Or, in other words, how broad is broad match?
Any serious AdWords manager is watching the search terms attracted by her keywords religiously.
And any serious AdWords manager has already been frustrated by the fact that he cannot see, in one table, side by side, the search term, the match type of the keyword, and the keyword which was triggered by it.
Ok, it’s a known fact that you can go to your keywords tab, and select one keyword, and click on “See search terms”, so you can see only the search terms attracted by that particular keyword.
But would you do it a hundred times a day? Click, “See search terms”, click, “See search terms”, click, oh, no, I’ve already clicked that before, back to square one …
Disclaimer: the solution I’m going to provide only works for search terms which attracted at least one click.
It does not work for those who only generated impressions. But after all, no click means no (direct) cost, right? Also, this solution does not involve AdWords alone, you need to have a linked Analytics account, with auto-tagging enabled. But there is no reason you shouldn’t have one, right? AdWords does give you impressions, and clicks, and conversions, but other than that, no post-click, on-site behaviour is available to you if you only use AdWords. You have no idea which keywords and search terms brought you engaged visitors, and which brought you nothing but bounces. And there’s quite a gap between converting and non-converting keywords and search terms.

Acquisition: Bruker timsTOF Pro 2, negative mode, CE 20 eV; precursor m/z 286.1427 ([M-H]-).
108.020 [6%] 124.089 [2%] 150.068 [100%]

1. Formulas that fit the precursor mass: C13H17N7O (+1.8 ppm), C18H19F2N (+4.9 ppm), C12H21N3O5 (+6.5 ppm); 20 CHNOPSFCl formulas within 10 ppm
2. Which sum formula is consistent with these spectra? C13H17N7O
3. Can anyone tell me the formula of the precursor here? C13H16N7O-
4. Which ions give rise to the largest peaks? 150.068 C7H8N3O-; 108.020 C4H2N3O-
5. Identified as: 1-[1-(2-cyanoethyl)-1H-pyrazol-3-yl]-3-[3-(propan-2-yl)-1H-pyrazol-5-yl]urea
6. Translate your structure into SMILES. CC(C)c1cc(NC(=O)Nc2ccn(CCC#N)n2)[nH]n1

So here’s what you have to do:
- Google “Data Feed Query Explorer”, and find Google Analytics’ excellent interface for its Data Export API. Use Chrome (you’ll see why later on).
- If you’re not logged in, log in with your Google Account which has access to the Analytics account you’d like to look at.
- Select the account, and choose the following dimensions: ga:keyword,ga:adMatchType,ga:adMatchedQuery
- Choose ga:visits as metric
- As you don’t want data from all mediums in your result, create a custom segment in Google Analytics, which only includes AdWords visitors (source has to be Google, and medium has to be cpc). Use is as a segment.
- you don’t want keywords with “exact” as match type, as they obviously get search terms which are identical to them. So use the filter ga:adMatchType!=Exact match.
- sort by ga:keyword, and choose your start and end date
- get up to 9999 results
You’ll see a nicely formatted table. Right click the “ga:keyword” table cell, and choose “Inspect Element”.
Two-three lines above the selected element in the source code (td class=”google-visualization-table-th), you’ll see table class=”google-visualization-table-table”. That is the table containing all your data. Right click it and choose “Copy as HTML”.
Open an Excel blank file, and paste all that HTML into it. You’ll get a nice table holding all the information you need.
That’s it. You now have keywords, match types, and search terms next to each other, and you can see what search terms were attracted by your keywords. And you can now see, how broad broad match really is.
Alternate ways of getting the same data in a table are to create your own scripts which access the Google Analytics Data Export API, or a great free Excel plugin, called Excellent Analytics. Maybe I should have started with this, but unfortunately, while it worked nicely with an older version of Excel, I could not get it to work with the 2010 version, so I preferred to show you something which works with nothing but a browser and Excel.